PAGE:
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Let us think of something more controversial: how about Freud's theory of the ego, super-ego and id; does anyone believe in this stuff any more?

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  • $\begingroup$ The first problem here is whether psychoanalysis is a science at all. This is strongly disputed and your use of the word believe supports this. Even if we accept psychoanalysis as a science and do not “believe in this stuff”, then this would be excluded by my last criterion (“The result must be real”). $\endgroup$ – Wrzlprmft Jan 23 '15 at 14:47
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    $\begingroup$ Psychoanalysis defines itself as a branch of medicine. Freud himself was a professor in the faculty of medicine. $\endgroup$ – fdb Jan 23 '15 at 15:06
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    $\begingroup$ Pardon my brusqueness, but: So what? $\endgroup$ – Wrzlprmft Jan 23 '15 at 15:12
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    $\begingroup$ Freudian psychoanalysis is possibly the worst example for work that has since been forgotten. Even most laypeople and children have some familiarity with it at this point. $\endgroup$ – Superbest Jun 10 '15 at 3:30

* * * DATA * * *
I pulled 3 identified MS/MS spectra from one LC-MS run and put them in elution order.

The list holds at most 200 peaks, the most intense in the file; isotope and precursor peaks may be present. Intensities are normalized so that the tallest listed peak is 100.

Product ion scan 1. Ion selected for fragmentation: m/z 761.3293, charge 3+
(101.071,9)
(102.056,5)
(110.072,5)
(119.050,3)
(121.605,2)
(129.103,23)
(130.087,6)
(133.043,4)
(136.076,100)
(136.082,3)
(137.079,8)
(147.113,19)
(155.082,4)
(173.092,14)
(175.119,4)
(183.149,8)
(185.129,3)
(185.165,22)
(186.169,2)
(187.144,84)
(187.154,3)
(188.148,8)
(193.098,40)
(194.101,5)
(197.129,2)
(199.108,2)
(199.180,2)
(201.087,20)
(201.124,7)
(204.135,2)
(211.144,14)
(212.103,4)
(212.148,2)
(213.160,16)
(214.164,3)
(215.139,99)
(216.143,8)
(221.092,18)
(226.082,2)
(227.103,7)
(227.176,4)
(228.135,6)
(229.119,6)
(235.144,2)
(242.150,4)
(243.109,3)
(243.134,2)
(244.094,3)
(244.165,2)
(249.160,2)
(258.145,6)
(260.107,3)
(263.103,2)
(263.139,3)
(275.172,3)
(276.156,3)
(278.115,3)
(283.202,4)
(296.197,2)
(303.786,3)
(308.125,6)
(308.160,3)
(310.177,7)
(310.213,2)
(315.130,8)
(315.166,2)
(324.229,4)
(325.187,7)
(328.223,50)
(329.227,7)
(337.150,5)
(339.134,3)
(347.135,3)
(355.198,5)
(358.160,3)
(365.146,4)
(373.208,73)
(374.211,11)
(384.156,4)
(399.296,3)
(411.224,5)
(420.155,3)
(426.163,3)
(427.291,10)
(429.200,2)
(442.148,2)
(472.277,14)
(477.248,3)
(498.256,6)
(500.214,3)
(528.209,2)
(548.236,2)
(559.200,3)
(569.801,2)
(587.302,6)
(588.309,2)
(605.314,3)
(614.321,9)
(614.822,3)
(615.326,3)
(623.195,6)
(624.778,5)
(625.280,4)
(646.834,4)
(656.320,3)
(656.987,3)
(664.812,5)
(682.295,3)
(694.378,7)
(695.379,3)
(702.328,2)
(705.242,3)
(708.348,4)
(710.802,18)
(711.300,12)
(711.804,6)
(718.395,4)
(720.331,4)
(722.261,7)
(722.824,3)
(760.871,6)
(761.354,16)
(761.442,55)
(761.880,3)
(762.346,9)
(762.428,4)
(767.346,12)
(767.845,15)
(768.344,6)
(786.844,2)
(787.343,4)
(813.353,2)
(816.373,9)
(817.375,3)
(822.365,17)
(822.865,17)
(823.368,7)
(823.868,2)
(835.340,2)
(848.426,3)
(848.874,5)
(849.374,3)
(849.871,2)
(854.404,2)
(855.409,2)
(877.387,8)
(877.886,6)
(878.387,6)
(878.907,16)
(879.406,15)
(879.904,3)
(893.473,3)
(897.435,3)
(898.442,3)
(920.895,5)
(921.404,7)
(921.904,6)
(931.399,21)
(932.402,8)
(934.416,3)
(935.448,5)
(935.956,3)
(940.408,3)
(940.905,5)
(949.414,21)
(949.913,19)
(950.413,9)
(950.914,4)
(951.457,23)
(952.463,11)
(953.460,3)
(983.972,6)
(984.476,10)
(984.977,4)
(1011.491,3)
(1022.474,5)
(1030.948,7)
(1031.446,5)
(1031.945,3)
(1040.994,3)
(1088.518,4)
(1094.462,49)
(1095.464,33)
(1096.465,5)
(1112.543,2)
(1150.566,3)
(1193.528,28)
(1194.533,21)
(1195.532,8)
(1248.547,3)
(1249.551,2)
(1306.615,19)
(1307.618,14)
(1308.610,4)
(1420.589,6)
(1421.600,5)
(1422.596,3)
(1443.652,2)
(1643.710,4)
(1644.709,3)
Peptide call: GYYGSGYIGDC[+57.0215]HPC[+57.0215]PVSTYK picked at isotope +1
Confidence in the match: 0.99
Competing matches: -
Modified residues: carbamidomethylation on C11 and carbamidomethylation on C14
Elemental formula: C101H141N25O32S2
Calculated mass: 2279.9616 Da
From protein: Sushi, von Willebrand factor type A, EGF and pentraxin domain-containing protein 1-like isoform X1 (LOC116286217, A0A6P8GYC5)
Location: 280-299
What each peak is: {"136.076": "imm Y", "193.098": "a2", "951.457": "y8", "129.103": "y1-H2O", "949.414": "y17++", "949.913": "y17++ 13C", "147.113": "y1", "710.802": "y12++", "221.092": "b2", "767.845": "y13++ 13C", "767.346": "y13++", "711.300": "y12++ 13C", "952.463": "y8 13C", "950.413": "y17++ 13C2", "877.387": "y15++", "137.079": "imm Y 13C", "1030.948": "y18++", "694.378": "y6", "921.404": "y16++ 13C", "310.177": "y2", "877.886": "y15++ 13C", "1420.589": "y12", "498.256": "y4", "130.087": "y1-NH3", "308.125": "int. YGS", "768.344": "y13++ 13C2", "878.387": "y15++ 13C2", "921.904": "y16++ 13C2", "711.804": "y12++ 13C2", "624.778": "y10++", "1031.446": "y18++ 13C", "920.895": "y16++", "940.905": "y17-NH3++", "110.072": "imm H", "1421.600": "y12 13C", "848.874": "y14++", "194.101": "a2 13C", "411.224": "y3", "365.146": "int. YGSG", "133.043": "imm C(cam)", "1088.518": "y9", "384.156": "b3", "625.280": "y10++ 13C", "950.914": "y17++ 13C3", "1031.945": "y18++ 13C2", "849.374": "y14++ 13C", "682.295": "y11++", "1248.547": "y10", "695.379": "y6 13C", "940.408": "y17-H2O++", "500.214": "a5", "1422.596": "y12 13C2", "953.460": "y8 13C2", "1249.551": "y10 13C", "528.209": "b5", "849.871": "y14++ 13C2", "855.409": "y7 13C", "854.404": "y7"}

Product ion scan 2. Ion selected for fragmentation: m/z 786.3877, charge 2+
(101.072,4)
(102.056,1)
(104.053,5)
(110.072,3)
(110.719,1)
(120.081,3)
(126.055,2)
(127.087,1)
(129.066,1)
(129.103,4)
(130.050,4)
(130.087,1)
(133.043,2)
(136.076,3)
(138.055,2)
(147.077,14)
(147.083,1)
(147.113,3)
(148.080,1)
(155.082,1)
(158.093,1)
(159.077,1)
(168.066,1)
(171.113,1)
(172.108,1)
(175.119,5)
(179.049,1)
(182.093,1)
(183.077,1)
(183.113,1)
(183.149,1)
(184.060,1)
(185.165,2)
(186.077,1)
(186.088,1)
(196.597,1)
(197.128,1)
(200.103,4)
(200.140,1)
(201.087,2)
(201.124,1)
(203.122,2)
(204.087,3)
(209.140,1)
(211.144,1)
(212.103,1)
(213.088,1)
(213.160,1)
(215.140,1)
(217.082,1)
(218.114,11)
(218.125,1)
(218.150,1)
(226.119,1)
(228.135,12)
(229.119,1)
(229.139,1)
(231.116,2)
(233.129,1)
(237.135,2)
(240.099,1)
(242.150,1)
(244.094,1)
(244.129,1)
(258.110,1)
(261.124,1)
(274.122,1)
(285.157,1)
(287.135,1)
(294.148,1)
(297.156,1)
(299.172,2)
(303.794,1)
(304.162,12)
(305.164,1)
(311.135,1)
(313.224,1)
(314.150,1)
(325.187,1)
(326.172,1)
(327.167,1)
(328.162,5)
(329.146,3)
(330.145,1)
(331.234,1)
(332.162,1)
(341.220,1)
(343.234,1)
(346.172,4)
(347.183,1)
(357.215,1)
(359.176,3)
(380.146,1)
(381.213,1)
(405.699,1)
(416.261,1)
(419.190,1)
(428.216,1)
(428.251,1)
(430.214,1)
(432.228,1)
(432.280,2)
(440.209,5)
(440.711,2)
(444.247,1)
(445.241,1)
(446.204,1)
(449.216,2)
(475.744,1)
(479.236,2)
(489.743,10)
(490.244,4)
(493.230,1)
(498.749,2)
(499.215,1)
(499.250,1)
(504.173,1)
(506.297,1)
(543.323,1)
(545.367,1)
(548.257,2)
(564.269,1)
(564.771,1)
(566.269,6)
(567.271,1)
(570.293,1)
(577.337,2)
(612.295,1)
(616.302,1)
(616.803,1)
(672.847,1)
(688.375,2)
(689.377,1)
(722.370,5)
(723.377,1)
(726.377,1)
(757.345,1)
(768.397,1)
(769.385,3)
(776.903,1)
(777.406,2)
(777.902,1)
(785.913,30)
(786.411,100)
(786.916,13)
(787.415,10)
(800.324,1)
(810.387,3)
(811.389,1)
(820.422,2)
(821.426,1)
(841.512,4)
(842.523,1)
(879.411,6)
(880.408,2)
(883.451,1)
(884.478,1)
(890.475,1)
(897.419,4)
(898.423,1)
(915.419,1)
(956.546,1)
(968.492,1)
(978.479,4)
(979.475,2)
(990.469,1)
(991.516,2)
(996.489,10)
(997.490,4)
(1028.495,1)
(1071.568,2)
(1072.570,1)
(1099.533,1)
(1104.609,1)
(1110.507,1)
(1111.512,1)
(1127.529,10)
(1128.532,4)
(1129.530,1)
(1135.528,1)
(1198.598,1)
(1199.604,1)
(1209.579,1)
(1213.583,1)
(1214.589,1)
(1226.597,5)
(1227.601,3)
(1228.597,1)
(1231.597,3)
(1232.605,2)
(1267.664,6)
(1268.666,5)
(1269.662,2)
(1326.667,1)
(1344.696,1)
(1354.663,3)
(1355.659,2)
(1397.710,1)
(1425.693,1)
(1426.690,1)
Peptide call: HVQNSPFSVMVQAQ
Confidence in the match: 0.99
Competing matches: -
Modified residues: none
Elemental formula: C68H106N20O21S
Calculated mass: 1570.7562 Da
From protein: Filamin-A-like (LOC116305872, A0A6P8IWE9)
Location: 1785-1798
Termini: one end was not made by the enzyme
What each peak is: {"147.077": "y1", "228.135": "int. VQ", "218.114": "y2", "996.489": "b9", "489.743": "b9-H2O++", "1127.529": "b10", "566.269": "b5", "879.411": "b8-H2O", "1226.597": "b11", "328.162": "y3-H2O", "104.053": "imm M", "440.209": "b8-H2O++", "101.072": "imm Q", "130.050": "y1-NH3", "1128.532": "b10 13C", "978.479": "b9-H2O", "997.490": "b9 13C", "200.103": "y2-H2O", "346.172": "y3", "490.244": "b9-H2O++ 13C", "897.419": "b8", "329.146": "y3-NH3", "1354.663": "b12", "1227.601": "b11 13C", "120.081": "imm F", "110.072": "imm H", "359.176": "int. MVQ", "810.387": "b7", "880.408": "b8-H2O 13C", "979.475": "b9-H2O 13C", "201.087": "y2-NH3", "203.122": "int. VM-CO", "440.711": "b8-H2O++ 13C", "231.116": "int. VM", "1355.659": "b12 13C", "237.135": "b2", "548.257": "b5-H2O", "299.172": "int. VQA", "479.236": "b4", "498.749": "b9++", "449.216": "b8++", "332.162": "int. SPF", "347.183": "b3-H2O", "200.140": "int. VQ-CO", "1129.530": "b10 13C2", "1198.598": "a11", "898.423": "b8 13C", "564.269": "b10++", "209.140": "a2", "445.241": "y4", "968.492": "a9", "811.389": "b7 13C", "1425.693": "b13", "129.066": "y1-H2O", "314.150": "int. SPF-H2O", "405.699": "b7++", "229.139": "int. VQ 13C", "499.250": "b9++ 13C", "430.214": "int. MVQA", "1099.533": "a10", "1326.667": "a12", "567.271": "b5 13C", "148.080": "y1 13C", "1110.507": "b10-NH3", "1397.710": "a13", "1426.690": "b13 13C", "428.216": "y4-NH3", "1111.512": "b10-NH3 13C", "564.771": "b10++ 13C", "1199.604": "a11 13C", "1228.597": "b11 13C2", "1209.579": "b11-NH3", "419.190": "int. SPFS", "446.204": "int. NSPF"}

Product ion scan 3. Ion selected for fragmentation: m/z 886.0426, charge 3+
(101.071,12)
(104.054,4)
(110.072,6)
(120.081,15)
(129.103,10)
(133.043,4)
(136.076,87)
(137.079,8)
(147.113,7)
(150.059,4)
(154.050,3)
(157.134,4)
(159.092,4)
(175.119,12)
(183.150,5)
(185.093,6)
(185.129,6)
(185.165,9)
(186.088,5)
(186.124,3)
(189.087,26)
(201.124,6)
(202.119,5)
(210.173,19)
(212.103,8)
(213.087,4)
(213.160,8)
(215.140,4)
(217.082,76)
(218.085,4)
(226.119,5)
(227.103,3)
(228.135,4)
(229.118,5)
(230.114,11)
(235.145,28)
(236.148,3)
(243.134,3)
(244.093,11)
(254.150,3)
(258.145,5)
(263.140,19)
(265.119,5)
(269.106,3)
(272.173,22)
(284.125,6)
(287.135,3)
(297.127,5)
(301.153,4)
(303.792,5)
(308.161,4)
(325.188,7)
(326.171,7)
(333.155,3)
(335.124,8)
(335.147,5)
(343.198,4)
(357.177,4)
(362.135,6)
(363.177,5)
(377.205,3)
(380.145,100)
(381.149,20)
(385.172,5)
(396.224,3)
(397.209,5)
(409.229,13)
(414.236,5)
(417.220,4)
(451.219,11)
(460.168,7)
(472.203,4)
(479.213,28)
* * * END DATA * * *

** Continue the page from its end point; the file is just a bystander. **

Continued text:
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"Has there ever been a major basic science result that did not lead to practical applications within the next couple of hundred years?"

Transfinite set theory.

It can be considered basic science in the sense that it was not mainly about application.

This result was considered a breakthrough at its time by notable sources like Hilbert and many other mathematicians.

Neither this result nor its successors are considered relevant today for any practical application in sciences like physics, chemistry, biology, technology.

There is no relevant technological application (nor has there ever been) and it does not appear in modern textbooks of any scientific discipline.

The result was not a negative one, but an invention of new notions.

Only the last condition is not satisfied.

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  • $\begingroup$ "...does not appear in modern textbooks of any scientific discipline" - one can easily find hundreds of examples of modern textbooks that discuss transfinite numbers. To pick a random example, Chaos: The Science of Predictable Random Motion by Richard Kautz, Chapter 14. $\endgroup$ – Will Orrick Oct 2 '17 at 10:26